With a focus on fresh, healthy foods and extras like delivery and personal advice, Nicholas and Amanda Shepherd feel they have a new and profitable way into the highly competitive grocery industry in Madison.
Their 1,000-square-foot Shepherd's Harvest Community Grocery opened Monday at 6642 Mineral Point Road in the Clock Tower Court Shopping Center.
The West and Far West sides are far from a food desert, with nearby grocers including two Metcalfe's Markets, Woodman's, Aldi, Whole Foods, Pick'n Save, Hy-Vee, Willy Street Co-op, Costco and Pick'n Save, but the Shepherds believe there's an opening for a health food service.
Shepherd's Harvest focuses on fresh, organic, local and natural products, offers delivery and pick up service and that can offer consultations to each customer about every product they're buying or considering.
"It's a big risk," Nicholas Shepherd said. "We're different in a lot of ways but I'm taking that risk and believing in people who will want that quality."
Shepherd's Harvest has no shopping aisles or grocery carts, is absent a hot food bar and deli but does have a seven-foot-long, black leather couch to sit on while orders are being filled by staff from shelves and coolers in the backroom.
Orders can be placed in person, through the store's website, over the phone or by e-mail. Delivery is free for orders over $70; orders over $100 come with a $5 gift card.
Shepherd said he is working with two large wholesalers but vets all of the products to make sure they meet his standards of quality and freshness. He's also working with a number of local vendors and organizations like FEED Kitchens on Madison's North Side and a collective of local farmers that grow produce and chicken, as well as a statewide beef organization.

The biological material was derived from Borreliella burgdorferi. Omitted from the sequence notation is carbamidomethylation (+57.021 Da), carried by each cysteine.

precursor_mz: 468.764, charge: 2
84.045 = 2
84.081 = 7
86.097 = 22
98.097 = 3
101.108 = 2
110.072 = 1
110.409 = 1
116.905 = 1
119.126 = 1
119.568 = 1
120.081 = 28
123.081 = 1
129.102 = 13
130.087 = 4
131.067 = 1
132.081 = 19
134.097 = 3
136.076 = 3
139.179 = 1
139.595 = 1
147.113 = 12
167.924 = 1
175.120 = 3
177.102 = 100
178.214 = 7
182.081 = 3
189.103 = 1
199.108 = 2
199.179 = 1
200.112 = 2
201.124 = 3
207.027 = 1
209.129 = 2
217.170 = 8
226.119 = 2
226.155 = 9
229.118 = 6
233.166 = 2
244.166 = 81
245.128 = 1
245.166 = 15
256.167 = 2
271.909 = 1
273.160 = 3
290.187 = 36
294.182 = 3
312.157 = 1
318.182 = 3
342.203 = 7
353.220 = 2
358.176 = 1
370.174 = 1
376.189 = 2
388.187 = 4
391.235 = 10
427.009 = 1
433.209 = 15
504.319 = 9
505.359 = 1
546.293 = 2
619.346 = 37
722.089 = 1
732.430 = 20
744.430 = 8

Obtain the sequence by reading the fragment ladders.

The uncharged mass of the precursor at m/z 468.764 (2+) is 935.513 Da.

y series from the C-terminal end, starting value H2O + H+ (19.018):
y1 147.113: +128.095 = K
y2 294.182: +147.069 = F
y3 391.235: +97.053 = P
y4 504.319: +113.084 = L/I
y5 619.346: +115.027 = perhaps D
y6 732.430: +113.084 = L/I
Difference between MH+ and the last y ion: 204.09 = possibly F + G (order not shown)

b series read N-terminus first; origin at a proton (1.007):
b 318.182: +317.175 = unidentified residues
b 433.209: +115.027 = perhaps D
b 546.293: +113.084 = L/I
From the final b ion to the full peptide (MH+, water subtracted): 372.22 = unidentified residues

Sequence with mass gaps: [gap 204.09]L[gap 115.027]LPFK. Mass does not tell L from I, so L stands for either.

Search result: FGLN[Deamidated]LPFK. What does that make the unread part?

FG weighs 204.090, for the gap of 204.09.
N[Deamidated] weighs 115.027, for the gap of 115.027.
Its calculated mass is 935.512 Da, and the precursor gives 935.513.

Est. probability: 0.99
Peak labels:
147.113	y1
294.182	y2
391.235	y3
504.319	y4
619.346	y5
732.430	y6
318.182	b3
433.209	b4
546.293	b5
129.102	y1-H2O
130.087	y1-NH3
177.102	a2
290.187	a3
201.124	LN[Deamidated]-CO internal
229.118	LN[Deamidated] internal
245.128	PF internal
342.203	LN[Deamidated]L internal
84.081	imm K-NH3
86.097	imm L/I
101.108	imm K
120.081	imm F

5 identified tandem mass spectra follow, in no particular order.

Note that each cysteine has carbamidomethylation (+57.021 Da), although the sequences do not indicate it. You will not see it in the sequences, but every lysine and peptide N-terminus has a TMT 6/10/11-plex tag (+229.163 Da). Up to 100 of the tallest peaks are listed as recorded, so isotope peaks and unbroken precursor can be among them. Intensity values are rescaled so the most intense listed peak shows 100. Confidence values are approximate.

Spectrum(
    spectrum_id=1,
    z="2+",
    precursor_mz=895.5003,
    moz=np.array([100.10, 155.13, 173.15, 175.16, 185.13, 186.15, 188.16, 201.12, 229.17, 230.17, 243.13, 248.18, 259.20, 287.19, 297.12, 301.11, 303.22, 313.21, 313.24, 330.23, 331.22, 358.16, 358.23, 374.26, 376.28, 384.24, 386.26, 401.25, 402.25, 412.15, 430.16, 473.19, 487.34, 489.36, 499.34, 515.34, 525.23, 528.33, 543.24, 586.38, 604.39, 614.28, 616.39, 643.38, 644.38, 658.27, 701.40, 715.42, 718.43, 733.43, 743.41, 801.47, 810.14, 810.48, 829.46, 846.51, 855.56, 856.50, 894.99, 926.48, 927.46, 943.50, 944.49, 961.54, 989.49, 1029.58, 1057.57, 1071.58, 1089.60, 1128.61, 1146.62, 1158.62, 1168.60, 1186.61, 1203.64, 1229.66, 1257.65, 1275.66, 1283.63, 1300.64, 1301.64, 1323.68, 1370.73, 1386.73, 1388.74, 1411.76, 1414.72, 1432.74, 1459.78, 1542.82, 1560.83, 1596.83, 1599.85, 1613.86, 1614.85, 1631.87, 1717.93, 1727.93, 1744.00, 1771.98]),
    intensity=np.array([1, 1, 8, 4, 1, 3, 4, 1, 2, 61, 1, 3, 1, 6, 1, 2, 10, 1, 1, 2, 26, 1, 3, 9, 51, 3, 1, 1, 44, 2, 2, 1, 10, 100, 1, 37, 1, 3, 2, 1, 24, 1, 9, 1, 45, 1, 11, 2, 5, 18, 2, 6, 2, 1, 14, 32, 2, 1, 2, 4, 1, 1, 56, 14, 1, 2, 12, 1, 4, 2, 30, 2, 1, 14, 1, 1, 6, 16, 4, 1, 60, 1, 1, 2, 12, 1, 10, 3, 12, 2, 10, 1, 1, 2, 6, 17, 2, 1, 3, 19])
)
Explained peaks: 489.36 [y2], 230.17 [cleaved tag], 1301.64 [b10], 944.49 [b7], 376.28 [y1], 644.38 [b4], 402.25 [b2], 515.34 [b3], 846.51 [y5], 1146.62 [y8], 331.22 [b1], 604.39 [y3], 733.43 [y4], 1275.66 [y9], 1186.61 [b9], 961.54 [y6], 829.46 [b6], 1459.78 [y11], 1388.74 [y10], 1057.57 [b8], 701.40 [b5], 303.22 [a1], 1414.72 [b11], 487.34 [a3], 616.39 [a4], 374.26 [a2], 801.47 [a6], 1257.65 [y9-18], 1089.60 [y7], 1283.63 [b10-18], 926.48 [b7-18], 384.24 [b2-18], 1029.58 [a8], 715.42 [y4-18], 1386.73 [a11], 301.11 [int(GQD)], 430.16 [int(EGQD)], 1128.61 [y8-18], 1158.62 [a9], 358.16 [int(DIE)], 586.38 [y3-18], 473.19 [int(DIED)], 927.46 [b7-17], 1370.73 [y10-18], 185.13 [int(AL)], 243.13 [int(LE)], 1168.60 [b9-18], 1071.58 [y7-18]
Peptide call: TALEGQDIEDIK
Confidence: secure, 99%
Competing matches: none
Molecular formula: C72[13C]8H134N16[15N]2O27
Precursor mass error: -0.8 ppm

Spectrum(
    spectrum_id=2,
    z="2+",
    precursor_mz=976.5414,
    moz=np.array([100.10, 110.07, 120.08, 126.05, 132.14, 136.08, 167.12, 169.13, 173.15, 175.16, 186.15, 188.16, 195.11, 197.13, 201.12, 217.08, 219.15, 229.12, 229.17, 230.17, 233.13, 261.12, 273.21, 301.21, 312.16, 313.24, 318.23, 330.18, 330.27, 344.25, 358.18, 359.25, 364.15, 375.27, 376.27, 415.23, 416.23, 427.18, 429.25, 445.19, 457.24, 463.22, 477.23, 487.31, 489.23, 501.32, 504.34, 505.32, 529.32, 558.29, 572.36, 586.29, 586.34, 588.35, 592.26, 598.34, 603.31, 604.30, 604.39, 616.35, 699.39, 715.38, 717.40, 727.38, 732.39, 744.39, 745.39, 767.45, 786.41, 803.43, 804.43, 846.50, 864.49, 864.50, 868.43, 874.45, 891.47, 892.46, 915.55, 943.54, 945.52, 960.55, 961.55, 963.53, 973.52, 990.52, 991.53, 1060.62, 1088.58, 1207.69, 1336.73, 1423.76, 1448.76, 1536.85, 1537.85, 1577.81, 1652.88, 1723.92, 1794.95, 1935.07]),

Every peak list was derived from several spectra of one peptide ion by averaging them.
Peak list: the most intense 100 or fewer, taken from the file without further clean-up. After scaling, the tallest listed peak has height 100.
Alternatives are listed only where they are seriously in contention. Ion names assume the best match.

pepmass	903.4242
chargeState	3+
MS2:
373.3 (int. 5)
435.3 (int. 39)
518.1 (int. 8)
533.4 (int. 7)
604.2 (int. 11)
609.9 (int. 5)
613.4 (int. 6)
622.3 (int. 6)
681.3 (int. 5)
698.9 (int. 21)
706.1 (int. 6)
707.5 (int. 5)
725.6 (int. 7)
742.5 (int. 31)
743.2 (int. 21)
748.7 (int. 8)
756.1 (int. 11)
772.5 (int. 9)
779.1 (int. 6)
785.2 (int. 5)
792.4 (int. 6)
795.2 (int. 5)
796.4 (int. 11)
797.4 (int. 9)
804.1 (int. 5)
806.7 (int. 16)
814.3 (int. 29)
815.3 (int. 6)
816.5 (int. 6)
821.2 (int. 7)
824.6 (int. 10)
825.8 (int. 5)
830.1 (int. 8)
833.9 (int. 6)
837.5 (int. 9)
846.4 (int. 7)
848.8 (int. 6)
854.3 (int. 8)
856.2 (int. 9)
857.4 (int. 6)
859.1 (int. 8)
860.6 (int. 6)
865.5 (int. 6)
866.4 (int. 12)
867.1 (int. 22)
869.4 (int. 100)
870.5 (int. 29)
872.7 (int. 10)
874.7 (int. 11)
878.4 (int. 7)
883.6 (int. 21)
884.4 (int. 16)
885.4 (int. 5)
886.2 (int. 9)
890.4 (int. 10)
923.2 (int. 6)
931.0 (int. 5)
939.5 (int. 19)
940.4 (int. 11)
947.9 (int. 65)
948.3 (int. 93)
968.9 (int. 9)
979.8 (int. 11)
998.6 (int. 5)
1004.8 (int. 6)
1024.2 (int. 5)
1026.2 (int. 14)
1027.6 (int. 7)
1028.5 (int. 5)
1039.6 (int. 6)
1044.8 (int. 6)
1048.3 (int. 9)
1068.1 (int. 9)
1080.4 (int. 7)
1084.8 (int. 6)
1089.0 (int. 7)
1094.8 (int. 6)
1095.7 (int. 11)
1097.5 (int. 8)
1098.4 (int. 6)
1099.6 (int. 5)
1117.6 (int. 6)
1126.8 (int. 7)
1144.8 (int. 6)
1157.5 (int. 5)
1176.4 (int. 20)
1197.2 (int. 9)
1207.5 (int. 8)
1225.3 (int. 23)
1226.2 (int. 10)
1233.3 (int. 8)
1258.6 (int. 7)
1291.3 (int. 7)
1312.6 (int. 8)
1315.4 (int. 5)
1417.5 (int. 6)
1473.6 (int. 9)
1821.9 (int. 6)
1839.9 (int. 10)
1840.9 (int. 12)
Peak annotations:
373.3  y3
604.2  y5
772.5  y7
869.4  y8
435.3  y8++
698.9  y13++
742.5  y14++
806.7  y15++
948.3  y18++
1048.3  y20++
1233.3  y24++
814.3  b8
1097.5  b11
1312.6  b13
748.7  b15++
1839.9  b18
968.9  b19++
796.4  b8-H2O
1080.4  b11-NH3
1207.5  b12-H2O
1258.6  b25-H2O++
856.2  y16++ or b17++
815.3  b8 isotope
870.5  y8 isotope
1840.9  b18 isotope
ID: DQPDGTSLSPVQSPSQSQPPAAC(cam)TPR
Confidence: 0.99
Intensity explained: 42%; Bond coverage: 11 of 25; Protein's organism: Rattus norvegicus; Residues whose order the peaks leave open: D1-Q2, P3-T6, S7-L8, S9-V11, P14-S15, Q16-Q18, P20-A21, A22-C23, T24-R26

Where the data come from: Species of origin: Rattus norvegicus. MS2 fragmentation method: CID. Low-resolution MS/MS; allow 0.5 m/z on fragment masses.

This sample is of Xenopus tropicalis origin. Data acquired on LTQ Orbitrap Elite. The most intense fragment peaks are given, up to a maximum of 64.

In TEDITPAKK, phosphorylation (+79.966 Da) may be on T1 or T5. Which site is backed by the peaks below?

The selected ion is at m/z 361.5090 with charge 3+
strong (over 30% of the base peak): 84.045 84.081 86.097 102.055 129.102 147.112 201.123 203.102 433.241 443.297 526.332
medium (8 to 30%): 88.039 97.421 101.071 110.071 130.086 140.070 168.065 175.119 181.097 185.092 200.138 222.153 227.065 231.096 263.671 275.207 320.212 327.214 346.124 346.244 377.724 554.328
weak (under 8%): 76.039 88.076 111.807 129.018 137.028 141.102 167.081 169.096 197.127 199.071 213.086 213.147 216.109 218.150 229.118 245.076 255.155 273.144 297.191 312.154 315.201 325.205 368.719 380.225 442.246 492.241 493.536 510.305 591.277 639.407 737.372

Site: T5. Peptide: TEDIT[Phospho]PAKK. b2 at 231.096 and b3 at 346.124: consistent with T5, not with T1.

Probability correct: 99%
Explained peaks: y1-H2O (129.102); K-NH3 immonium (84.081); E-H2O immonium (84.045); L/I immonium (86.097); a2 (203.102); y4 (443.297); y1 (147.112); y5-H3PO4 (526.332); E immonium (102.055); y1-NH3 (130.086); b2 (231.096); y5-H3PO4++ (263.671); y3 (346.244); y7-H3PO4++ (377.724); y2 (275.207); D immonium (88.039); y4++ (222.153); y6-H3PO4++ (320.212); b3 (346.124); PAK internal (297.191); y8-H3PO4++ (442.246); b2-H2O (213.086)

Local products include Asian seasonings from Madame Chu, Cadence Cold Brew Coffee and dairy products from Organic Valley. One standup cooler was jammed with kale, organic celery, carrots, shiitake mushrooms and lettuce. There were apples picked just four days ago and fresh oranges.
Prices are similar to what one would find at Willy Street Co-op.
"We're not a big-box store," said Shepherd, who invested $25,000 of his own money in the project and purchased a Chevy Volt for delivery runs. "Friendly service, quality goods and ease of access is going to win out. We're doing something that's different and innovative. That's always going to breed skeptics, but I believe the cornerstone of good business starts with innovation."
Shepherd, 32, grew up in South Milwaukee and Amanda, 24, in Verona. After high school, Shepherd's mother moved to Madison where he studied agriculture at UW-Madison. After graduating, he went to work for a pharmaceutical company and later a petroleum firm, but his time in college studying genetic modification, crop sciences and grazing and feed practices opened his eyes to the world of food.
Part of his goal with the new store is to help educate consumers about their food and to create meal plans for his customers.
"I really want to get back to the roots of food," Shepherd said. "Instead of walking the aisles yourself, you're meeting with someone who is knowledgeable about the food. When you're coming here, you're getting the freshness and you're getting someone who is going to be able to inform you."